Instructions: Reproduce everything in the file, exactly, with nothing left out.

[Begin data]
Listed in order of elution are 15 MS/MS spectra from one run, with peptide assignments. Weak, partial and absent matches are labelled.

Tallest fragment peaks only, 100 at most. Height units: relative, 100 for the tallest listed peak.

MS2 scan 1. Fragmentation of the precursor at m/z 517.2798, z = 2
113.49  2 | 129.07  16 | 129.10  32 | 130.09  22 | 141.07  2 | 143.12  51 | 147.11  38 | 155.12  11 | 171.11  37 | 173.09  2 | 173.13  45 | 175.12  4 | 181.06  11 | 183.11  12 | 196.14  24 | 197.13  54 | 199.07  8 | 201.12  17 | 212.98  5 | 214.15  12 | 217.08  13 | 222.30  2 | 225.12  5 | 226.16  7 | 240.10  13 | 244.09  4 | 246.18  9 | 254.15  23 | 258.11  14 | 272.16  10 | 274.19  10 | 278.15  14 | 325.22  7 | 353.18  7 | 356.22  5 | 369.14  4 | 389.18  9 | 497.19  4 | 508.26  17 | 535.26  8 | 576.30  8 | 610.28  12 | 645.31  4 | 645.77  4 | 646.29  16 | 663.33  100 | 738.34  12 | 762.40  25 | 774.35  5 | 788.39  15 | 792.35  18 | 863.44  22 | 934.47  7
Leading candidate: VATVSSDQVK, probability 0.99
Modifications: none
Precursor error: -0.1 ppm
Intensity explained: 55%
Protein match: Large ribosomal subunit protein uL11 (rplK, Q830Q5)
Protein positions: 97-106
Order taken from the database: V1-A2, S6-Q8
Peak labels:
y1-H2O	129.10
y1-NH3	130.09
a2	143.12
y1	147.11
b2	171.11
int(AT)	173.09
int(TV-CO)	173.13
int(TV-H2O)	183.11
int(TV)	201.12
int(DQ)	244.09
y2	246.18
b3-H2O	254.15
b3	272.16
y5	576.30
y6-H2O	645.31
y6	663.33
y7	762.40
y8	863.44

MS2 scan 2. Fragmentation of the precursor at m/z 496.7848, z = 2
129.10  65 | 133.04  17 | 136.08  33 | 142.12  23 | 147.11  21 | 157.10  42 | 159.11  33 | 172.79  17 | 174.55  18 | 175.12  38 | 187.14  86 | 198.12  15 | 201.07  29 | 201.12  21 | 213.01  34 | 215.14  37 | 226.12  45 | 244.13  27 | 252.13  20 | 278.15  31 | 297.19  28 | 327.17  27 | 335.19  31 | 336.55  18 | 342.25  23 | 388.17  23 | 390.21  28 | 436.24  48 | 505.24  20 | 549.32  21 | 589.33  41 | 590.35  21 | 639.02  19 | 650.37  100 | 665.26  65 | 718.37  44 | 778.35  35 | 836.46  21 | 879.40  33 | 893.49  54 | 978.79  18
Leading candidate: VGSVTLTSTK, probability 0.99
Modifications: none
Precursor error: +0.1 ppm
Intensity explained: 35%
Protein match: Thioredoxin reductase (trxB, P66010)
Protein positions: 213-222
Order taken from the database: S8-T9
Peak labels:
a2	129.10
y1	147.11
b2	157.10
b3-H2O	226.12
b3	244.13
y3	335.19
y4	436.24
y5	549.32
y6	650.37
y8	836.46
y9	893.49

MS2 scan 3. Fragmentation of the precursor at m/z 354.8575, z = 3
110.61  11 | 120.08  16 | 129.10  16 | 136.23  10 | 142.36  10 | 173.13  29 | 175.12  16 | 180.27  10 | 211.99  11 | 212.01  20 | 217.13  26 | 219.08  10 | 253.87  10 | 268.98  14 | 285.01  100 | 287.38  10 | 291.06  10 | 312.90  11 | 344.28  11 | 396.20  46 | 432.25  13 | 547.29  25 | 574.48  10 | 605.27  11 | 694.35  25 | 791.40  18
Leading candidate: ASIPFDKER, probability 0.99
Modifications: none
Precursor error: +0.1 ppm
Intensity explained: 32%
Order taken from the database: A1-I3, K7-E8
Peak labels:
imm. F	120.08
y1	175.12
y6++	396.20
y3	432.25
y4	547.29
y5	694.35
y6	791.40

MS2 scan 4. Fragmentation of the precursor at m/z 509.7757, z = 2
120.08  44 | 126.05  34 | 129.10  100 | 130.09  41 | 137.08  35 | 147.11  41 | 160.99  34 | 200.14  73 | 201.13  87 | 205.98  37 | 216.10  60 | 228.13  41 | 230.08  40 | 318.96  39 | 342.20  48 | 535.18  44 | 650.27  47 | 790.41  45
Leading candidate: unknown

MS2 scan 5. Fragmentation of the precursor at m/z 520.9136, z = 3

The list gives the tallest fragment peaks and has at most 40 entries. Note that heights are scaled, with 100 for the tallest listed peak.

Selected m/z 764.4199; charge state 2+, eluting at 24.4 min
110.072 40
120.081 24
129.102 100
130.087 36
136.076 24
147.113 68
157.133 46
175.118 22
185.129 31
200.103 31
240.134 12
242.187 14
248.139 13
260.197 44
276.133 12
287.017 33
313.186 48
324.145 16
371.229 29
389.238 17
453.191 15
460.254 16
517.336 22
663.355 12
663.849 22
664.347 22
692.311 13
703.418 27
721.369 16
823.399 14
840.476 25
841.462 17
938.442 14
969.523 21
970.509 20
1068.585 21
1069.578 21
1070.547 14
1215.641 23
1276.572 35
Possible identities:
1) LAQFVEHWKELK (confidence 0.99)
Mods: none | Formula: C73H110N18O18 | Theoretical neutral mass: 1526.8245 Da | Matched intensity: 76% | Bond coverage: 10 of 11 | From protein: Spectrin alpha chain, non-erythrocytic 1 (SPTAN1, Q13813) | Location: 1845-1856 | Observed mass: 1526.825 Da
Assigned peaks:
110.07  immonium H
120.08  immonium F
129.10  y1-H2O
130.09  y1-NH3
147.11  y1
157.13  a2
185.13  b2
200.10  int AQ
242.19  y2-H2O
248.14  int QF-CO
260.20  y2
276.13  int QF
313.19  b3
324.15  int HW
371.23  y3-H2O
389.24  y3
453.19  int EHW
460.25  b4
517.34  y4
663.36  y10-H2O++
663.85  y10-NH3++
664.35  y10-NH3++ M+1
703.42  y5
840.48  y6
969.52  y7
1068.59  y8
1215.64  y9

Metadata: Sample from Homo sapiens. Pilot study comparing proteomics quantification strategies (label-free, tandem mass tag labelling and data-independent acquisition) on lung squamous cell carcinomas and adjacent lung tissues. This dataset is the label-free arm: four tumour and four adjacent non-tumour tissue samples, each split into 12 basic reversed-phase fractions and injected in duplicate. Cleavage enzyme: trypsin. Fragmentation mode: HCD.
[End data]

Listed in order of elution are 15 MS/MS spectra from one run, with peptide assignments. Weak, partial and absent matches are labelled.

Tallest fragment peaks only, 100 at most. Height units: relative, 100 for the tallest listed peak.

MS2 scan 1. Fragmentation of the precursor at m/z 517.2798, z = 2
113.49  2 | 129.07  16 | 129.10  32 | 130.09  22 | 141.07  2 | 143.12  51 | 147.11  38 | 155.12  11 | 171.11  37 | 173.09  2 | 173.13  45 | 175.12  4 | 181.06  11 | 183.11  12 | 196.14  24 | 197.13  54 | 199.07  8 | 201.12  17 | 212.98  5 | 214.15  12 | 217.08  13 | 222.30  2 | 225.12  5 | 226.16  7 | 240.10  13 | 244.09  4 | 246.18  9 | 254.15  23 | 258.11  14 | 272.16  10 | 274.19  10 | 278.15  14 | 325.22  7 | 353.18  7 | 356.22  5 | 369.14  4 | 389.18  9 | 497.19  4 | 508.26  17 | 535.26  8 | 576.30  8 | 610.28  12 | 645.31  4 | 645.77  4 | 646.29  16 | 663.33  100 | 738.34  12 | 762.40  25 | 774.35  5 | 788.39  15 | 792.35  18 | 863.44  22 | 934.47  7
Leading candidate: VATVSSDQVK, probability 0.99
Modifications: none
Precursor error: -0.1 ppm
Intensity explained: 55%
Protein match: Large ribosomal subunit protein uL11 (rplK, Q830Q5)
Protein positions: 97-106
Order taken from the database: V1-A2, S6-Q8
Peak labels:
y1-H2O	129.10
y1-NH3	130.09
a2	143.12
y1	147.11
b2	171.11
int(AT)	173.09
int(TV-CO)	173.13
int(TV-H2O)	183.11
int(TV)	201.12
int(DQ)	244.09
y2	246.18
b3-H2O	254.15
b3	272.16
y5	576.30
y6-H2O	645.31
y6	663.33
y7	762.40
y8	863.44

MS2 scan 2. Fragmentation of the precursor at m/z 496.7848, z = 2
129.10  65 | 133.04  17 | 136.08  33 | 142.12  23 | 147.11  21 | 157.10  42 | 159.11  33 | 172.79  17 | 174.55  18 | 175.12  38 | 187.14  86 | 198.12  15 | 201.07  29 | 201.12  21 | 213.01  34 | 215.14  37 | 226.12  45 | 244.13  27 | 252.13  20 | 278.15  31 | 297.19  28 | 327.17  27 | 335.19  31 | 336.55  18 | 342.25  23 | 388.17  23 | 390.21  28 | 436.24  48 | 505.24  20 | 549.32  21 | 589.33  41 | 590.35  21 | 639.02  19 | 650.37  100 | 665.26  65 | 718.37  44 | 778.35  35 | 836.46  21 | 879.40  33 | 893.49  54 | 978.79  18
Leading candidate: VGSVTLTSTK, probability 0.99
Modifications: none
Precursor error: +0.1 ppm
Intensity explained: 35%
Protein match: Thioredoxin reductase (trxB, P66010)
Protein positions: 213-222
Order taken from the database: S8-T9
Peak labels:
a2	129.10
y1	147.11
b2	157.10
b3-H2O	226.12
b3	244.13
y3	335.19
y4	436.24
y5	549.32
y6	650.37
y8	836.46
y9	893.49

MS2 scan 3. Fragmentation of the precursor at m/z 354.8575, z = 3
110.61  11 | 120.08  16 | 129.10  16 | 136.23  10 | 142.36  10 | 173.13  29 | 175.12  16 | 180.27  10 | 211.99  11 | 212.01  20 | 217.13  26 | 219.08  10 | 253.87  10 | 268.98  14 | 285.01  100 | 287.38  10 | 291.06  10 | 312.90  11 | 344.28  11 | 396.20  46 | 432.25  13 | 547.29  25 | 574.48  10 | 605.27  11 | 694.35  25 | 791.40  18
Leading candidate: ASIPFDKER, probability 0.99
Modifications: none
Precursor error: +0.1 ppm
Intensity explained: 32%
Order taken from the database: A1-I3, K7-E8
Peak labels:
imm. F	120.08
y1	175.12
y6++	396.20
y3	432.25
y4	547.29
y5	694.35
y6	791.40

MS2 scan 4. Fragmentation of the precursor at m/z 509.7757, z = 2
120.08  44 | 126.05  34 | 129.10  100 | 130.09  41 | 137.08  35 | 147.11  41 | 160.99  34 | 200.14  73 | 201.13  87 | 205.98  37 | 216.10  60 | 228.13  41 | 230.08  40 | 318.96  39 | 342.20  48 | 535.18  44 | 650.27  47 | 790.41  45
Leading candidate: unknown

MS2 scan 5. Fragmentation of the precursor at m/z 520.9136, z = 3

The list gives the tallest fragment peaks and has at most 40 entries. Note that heights are scaled, with 100 for the tallest listed peak.

Selected m/z 764.4199; charge state 2+, eluting at 24.4 min
110.072 40
120.081 24
129.102 100
130.087 36
136.076 24
147.113 68
157.133 46
175.118 22
185.129 31
200.103 31
240.134 12
242.187 14
248.139 13
260.197 44
276.133 12
287.017 33
313.186 48
324.145 16
371.229 29
389.238 17
453.191 15
460.254 16
517.336 22
663.355 12
663.849 22
664.347 22
692.311 13
703.418 27
721.369 16
823.399 14
840.476 25
841.462 17
938.442 14
969.523 21
970.509 20
1068.585 21
1069.578 21
1070.547 14
1215.641 23
1276.572 35
Possible identities:
1) LAQFVEHWKELK (confidence 0.99)
Mods: none | Formula: C73H110N18O18 | Theoretical neutral mass: 1526.8245 Da | Matched intensity: 76% | Bond coverage: 10 of 11 | From protein: Spectrin alpha chain, non-erythrocytic 1 (SPTAN1, Q13813) | Location: 1845-1856 | Observed mass: 1526.825 Da
Assigned peaks:
110.07  immonium H
120.08  immonium F
129.10  y1-H2O
130.09  y1-NH3
147.11  y1
157.13  a2
185.13  b2
200.10  int AQ
242.19  y2-H2O
248.14  int QF-CO
260.20  y2
276.13  int QF
313.19  b3
324.15  int HW
371.23  y3-H2O
389.24  y3
453.19  int EHW
460.25  b4
517.34  y4
663.36  y10-H2O++
663.85  y10-NH3++
664.35  y10-NH3++ M+1
703.42  y5
840.48  y6
969.52  y7
1068.59  y8
1215.64  y9

Metadata: Sample from Homo sapiens. Pilot study comparing proteomics quantification strategies (label-free, tandem mass tag labelling and data-independent acquisition) on lung squamous cell carcinomas and adjacent lung tissues. This dataset is the label-free arm: four tumour and four adjacent non-tumour tissue samples, each split into 12 basic reversed-phase fractions and injected in duplicate. Cleavage enzyme: trypsin. Fragmentation mode: HCD.